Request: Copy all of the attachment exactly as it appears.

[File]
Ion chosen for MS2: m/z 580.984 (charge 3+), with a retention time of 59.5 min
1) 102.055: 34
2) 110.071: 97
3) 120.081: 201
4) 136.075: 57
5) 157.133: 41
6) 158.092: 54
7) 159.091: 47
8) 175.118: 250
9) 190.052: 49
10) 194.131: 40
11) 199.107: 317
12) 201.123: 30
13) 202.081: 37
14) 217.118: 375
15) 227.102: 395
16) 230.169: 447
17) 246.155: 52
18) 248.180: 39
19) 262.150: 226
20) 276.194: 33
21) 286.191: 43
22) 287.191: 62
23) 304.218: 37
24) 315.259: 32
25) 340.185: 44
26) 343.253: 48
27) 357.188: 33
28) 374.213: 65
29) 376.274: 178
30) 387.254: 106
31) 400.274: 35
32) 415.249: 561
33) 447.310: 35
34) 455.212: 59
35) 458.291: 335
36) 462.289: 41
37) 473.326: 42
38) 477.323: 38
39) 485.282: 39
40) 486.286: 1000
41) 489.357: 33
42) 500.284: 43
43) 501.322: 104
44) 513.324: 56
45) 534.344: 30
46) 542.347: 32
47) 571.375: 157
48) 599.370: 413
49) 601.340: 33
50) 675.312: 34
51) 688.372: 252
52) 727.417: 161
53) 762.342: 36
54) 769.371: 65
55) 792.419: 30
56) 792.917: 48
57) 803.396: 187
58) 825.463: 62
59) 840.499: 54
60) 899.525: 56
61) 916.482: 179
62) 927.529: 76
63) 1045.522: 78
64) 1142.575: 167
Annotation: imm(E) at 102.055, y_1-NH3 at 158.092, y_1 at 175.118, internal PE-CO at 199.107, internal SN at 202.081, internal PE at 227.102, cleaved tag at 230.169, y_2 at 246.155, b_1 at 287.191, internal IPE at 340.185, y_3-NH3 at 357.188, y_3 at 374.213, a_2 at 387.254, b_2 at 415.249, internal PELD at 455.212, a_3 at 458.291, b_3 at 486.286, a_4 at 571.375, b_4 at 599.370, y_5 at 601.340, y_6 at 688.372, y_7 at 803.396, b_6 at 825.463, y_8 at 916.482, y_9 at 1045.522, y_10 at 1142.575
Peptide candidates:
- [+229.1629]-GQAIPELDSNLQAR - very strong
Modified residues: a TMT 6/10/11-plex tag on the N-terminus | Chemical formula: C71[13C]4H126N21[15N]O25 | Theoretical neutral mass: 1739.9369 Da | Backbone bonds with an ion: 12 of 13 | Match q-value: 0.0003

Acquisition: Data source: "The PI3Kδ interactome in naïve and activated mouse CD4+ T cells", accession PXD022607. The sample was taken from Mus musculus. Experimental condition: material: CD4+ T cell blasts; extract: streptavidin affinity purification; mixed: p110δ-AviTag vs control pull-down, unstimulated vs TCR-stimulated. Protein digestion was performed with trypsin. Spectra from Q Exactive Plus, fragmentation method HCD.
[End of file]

Ion chosen for MS2: m/z 580.984 (charge 3+), with a retention time of 59.5 min
1) 102.055: 34
2) 110.071: 97
3) 120.081: 201
4) 136.075: 57
5) 157.133: 41
6) 158.092: 54
7) 159.091: 47
8) 175.118: 250
9) 190.052: 49
10) 194.131: 40
11) 199.107: 317
12) 201.123: 30
13) 202.081: 37
14) 217.118: 375
15) 227.102: 395
16) 230.169: 447
17) 246.155: 52
18) 248.180: 39
19) 262.150: 226
20) 276.194: 33
21) 286.191: 43
22) 287.191: 62
23) 304.218: 37
24) 315.259: 32
25) 340.185: 44
26) 343.253: 48
27) 357.188: 33
28) 374.213: 65
29) 376.274: 178
30) 387.254: 106
31) 400.274: 35
32) 415.249: 561
33) 447.310: 35
34) 455.212: 59
35) 458.291: 335
36) 462.289: 41
37) 473.326: 42
38) 477.323: 38
39) 485.282: 39
40) 486.286: 1000
41) 489.357: 33
42) 500.284: 43
43) 501.322: 104
44) 513.324: 56
45) 534.344: 30
46) 542.347: 32
47) 571.375: 157
48) 599.370: 413
49) 601.340: 33
50) 675.312: 34
51) 688.372: 252
52) 727.417: 161
53) 762.342: 36
54) 769.371: 65
55) 792.419: 30
56) 792.917: 48
57) 803.396: 187
58) 825.463: 62
59) 840.499: 54
60) 899.525: 56
61) 916.482: 179
62) 927.529: 76
63) 1045.522: 78
64) 1142.575: 167
Annotation: imm(E) at 102.055, y_1-NH3 at 158.092, y_1 at 175.118, internal PE-CO at 199.107, internal SN at 202.081, internal PE at 227.102, cleaved tag at 230.169, y_2 at 246.155, b_1 at 287.191, internal IPE at 340.185, y_3-NH3 at 357.188, y_3 at 374.213, a_2 at 387.254, b_2 at 415.249, internal PELD at 455.212, a_3 at 458.291, b_3 at 486.286, a_4 at 571.375, b_4 at 599.370, y_5 at 601.340, y_6 at 688.372, y_7 at 803.396, b_6 at 825.463, y_8 at 916.482, y_9 at 1045.522, y_10 at 1142.575
Peptide candidates:
- [+229.1629]-GQAIPELDSNLQAR - very strong
Modified residues: a TMT 6/10/11-plex tag on the N-terminus | Chemical formula: C71[13C]4H126N21[15N]O25 | Theoretical neutral mass: 1739.9369 Da | Backbone bonds with an ion: 12 of 13 | Match q-value: 0.0003

Acquisition: Data source: "The PI3Kδ interactome in naïve and activated mouse CD4+ T cells", accession PXD022607. The sample was taken from Mus musculus. Experimental condition: material: CD4+ T cell blasts; extract: streptavidin affinity purification; mixed: p110δ-AviTag vs control pull-down, unstimulated vs TCR-stimulated. Protein digestion was performed with trypsin. Spectra from Q Exactive Plus, fragmentation method HCD.